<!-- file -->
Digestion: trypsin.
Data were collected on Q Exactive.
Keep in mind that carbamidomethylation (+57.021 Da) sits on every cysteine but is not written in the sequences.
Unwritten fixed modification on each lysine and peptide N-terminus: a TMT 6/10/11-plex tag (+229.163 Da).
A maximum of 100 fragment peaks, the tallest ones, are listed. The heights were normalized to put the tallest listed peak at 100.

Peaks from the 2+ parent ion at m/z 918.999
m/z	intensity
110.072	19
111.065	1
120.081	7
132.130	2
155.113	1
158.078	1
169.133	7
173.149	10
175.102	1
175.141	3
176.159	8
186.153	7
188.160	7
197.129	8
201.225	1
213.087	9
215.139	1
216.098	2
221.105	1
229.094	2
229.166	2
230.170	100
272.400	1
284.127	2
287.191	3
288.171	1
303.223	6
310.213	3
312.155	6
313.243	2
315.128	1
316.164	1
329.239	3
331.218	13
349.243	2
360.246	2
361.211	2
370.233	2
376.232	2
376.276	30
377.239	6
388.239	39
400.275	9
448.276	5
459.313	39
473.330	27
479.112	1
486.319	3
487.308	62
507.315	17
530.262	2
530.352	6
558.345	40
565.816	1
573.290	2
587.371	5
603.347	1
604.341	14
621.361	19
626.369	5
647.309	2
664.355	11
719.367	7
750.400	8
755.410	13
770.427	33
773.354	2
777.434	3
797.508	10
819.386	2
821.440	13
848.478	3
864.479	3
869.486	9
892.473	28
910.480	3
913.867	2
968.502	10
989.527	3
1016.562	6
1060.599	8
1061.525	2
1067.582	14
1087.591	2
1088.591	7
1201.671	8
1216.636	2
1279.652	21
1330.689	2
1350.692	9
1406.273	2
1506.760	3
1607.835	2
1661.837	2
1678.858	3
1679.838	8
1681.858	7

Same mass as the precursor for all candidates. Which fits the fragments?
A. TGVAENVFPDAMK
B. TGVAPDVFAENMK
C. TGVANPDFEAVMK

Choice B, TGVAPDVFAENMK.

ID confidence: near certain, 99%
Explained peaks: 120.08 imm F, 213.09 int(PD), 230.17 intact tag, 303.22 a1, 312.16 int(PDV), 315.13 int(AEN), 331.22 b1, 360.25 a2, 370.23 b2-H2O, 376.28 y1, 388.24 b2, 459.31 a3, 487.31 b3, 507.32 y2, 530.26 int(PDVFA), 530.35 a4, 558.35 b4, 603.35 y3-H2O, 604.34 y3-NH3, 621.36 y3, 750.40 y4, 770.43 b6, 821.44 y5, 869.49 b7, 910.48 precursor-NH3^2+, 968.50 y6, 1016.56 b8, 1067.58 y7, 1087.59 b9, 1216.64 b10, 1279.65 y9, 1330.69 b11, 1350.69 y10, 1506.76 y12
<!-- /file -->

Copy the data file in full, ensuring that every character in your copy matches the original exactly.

Digestion: trypsin.
Data were collected on Q Exactive.
Keep in mind that carbamidomethylation (+57.021 Da) sits on every cysteine but is not written in the sequences.
Unwritten fixed modification on each lysine and peptide N-terminus: a TMT 6/10/11-plex tag (+229.163 Da).
A maximum of 100 fragment peaks, the tallest ones, are listed. The heights were normalized to put the tallest listed peak at 100.

Peaks from the 2+ parent ion at m/z 918.999
m/z	intensity
110.072	19
111.065	1
120.081	7
132.130	2
155.113	1
158.078	1
169.133	7
173.149	10
175.102	1
175.141	3
176.159	8
186.153	7
188.160	7
197.129	8
201.225	1
213.087	9
215.139	1
216.098	2
221.105	1
229.094	2
229.166	2
230.170	100
272.400	1
284.127	2
287.191	3
288.171	1
303.223	6
310.213	3
312.155	6
313.243	2
315.128	1
316.164	1
329.239	3
331.218	13
349.243	2
360.246	2
361.211	2
370.233	2
376.232	2
376.276	30
377.239	6
388.239	39
400.275	9
448.276	5
459.313	39
473.330	27
479.112	1
486.319	3
487.308	62
507.315	17
530.262	2
530.352	6
558.345	40
565.816	1
573.290	2
587.371	5
603.347	1
604.341	14
621.361	19
626.369	5
647.309	2
664.355	11
719.367	7
750.400	8
755.410	13
770.427	33
773.354	2
777.434	3
797.508	10
819.386	2
821.440	13
848.478	3
864.479	3
869.486	9
892.473	28
910.480	3
913.867	2
968.502	10
989.527	3
1016.562	6
1060.599	8
1061.525	2
1067.582	14
1087.591	2
1088.591	7
1201.671	8
1216.636	2
1279.652	21
1330.689	2
1350.692	9
1406.273	2
1506.760	3
1607.835	2
1661.837	2
1678.858	3
1679.838	8
1681.858	7

Same mass as the precursor for all candidates. Which fits the fragments?
A. TGVAENVFPDAMK
B. TGVAPDVFAENMK
C. TGVANPDFEAVMK

Choice B, TGVAPDVFAENMK.

ID confidence: near certain, 99%
Explained peaks: 120.08 imm F, 213.09 int(PD), 230.17 intact tag, 303.22 a1, 312.16 int(PDV), 315.13 int(AEN), 331.22 b1, 360.25 a2, 370.23 b2-H2O, 376.28 y1, 388.24 b2, 459.31 a3, 487.31 b3, 507.32 y2, 530.26 int(PDVFA), 530.35 a4, 558.35 b4, 603.35 y3-H2O, 604.34 y3-NH3, 621.36 y3, 750.40 y4, 770.43 b6, 821.44 y5, 869.49 b7, 910.48 precursor-NH3^2+, 968.50 y6, 1016.56 b8, 1067.58 y7, 1087.59 b9, 1216.64 b10, 1279.65 y9, 1330.69 b11, 1350.69 y10, 1506.76 y12